Due to some seasonal variation in sales, the shortfall is unavoidable in a specific year period. The means of meeting such shortfall without affecting the operation drastically form another aspect of cash management. It is often dangerous where there is a shortfall because it may mean losing investment opportunities that may arise. In the same vein, excess cash holding does no good to the organization.

Debtors’ crises result from credit sales to customers with the agreement that the customers will pay at a determinable future date. Therefore, the presence of debtors creates a gap between the profitability of a company and its liquidity position. Whereas a particular business venture may be profitable based on its turnover, i.e., the practical level of sales attained, when this is largely on credit sales i.e., debtors taking a greater of the sales, the company may be in an adverse financial situation. The physical cash is not just there, meaning that the company has a liquidity problem.

Having this in mind, therefore, a credit policy is usually put in place, stipulating the maximum period of credits allowed customers. It should be borne in mind that in some kinds of businesses, credit sales are unavoidable. The customers play an essential role in ensuring that the goods produced get to the final consumers. The essential linkage provided by the distributors (customers) allows them to enjoy the benefits of being given a future date to pay for the goods supplied to them. It is not always difficult for a monopoly market to set a maximum period of grace for credit sales. In a competitive environment, the situation is not as rosy.

This first step is to determine the debtors’ repayment period by comparing the total debtors at the end of a period with the total credit sales multiplied by the number of sales in the year if the calculation is in days.

The figure so arrived at will compare with the industry average to achieve either of two objectives. Suppose the debtors’ repayment period of a particular company is higher than the average in the industry. In that case, it may mean that the credit policy currently in place is to relax towards debt collection. On the other hand, if it is less, it may mean that other competitors have more favorable credit policies towards their customers. In the first instance, the danger is that the liquidity position may be dangerously affected as all monies are tied down in debtors, with the usual incidences of bad debts or doubtful debts being on the greater side. A corrective measure, therefore, must be taken. This may include granting trade discounts for prompt payments at a percentage that will consider the benefits and the cost of such a discount. Such consideration will form the basis of the percentage to be granted. While in the second instance, the possibility of losing the market to the competitors is high, as the distributors will prefer a company with a more favorable credit policy.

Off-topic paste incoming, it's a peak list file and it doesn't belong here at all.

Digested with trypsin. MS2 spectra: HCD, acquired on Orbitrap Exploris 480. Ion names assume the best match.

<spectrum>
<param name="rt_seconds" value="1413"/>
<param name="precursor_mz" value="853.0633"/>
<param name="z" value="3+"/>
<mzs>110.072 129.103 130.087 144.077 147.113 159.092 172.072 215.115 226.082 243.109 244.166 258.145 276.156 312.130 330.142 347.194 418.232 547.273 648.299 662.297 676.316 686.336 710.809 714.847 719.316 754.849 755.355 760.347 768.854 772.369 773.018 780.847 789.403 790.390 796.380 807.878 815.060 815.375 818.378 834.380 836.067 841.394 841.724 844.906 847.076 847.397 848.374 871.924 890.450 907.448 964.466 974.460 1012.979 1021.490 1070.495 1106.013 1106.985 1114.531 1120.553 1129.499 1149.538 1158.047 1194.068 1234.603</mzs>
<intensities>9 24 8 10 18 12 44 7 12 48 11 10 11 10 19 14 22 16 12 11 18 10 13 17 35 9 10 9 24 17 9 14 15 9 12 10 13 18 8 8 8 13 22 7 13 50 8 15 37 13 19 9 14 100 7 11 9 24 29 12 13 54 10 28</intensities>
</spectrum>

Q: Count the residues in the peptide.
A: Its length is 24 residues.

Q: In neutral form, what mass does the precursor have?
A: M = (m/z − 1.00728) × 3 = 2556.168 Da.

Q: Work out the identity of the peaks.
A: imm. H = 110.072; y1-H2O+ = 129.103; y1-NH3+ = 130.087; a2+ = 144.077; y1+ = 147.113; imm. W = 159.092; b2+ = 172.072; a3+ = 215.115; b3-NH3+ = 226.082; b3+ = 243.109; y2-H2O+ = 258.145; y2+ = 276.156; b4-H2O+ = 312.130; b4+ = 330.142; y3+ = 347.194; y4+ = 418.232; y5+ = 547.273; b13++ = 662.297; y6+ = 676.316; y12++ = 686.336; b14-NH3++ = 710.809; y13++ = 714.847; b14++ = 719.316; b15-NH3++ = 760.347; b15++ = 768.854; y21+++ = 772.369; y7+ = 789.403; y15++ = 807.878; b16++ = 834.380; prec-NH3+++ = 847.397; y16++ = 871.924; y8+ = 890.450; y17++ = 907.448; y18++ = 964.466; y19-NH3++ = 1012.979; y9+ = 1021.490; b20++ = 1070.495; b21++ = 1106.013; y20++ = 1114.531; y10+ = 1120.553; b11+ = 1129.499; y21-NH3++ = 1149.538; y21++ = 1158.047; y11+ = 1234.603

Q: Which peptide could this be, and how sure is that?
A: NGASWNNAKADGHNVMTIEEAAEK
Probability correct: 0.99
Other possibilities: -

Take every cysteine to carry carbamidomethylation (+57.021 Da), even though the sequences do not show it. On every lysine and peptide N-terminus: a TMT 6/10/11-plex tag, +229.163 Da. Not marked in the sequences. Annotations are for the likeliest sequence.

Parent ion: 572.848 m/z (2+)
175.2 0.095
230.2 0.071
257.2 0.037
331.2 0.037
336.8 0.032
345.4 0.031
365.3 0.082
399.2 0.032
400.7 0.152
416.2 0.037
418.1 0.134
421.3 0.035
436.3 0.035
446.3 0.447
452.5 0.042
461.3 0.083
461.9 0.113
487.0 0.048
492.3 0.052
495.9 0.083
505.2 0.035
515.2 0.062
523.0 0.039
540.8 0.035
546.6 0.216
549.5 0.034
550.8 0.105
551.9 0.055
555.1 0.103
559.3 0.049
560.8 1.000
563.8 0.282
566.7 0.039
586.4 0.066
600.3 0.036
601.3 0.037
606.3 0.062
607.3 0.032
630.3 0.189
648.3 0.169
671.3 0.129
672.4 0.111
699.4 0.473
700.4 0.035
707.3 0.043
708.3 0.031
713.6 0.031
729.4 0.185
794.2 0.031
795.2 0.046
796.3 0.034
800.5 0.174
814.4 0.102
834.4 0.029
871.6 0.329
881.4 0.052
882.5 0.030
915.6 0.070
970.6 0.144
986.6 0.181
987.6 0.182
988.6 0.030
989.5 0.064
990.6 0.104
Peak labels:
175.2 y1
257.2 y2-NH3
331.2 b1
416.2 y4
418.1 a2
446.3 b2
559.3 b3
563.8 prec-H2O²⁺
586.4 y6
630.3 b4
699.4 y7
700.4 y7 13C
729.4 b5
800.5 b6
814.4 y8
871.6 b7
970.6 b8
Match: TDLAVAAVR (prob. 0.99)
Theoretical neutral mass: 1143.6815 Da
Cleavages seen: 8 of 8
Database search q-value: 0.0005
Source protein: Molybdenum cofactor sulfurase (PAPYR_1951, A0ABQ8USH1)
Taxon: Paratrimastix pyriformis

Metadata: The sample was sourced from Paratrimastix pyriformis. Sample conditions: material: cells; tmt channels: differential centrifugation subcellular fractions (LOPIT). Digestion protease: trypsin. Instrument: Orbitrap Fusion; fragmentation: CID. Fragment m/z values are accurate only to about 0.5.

Stocks or inventories constitute the essential aspect of the current aspects of a company, especially in the manufacturing industry. The stock requirement must be known both for its adequacy to meet current operational requirements and Ad hoc requirements. In considering stock level, many factors are taken into consideration.

These factors are at what level is most economical to order, otherwise known as economic order quantity (EOQ) which is a balancing of various cost elements such as carrying cost (cost of storage), ordering cost (cost of placing cost usually administrative cost), the benefits of bulk purchase, the conditions of stock in terms of the durability of storage as well as the adequate requirement of the company. Today, where the logistics are effective, Just-In-Time (JIT) has replaced the rigors of EOQ.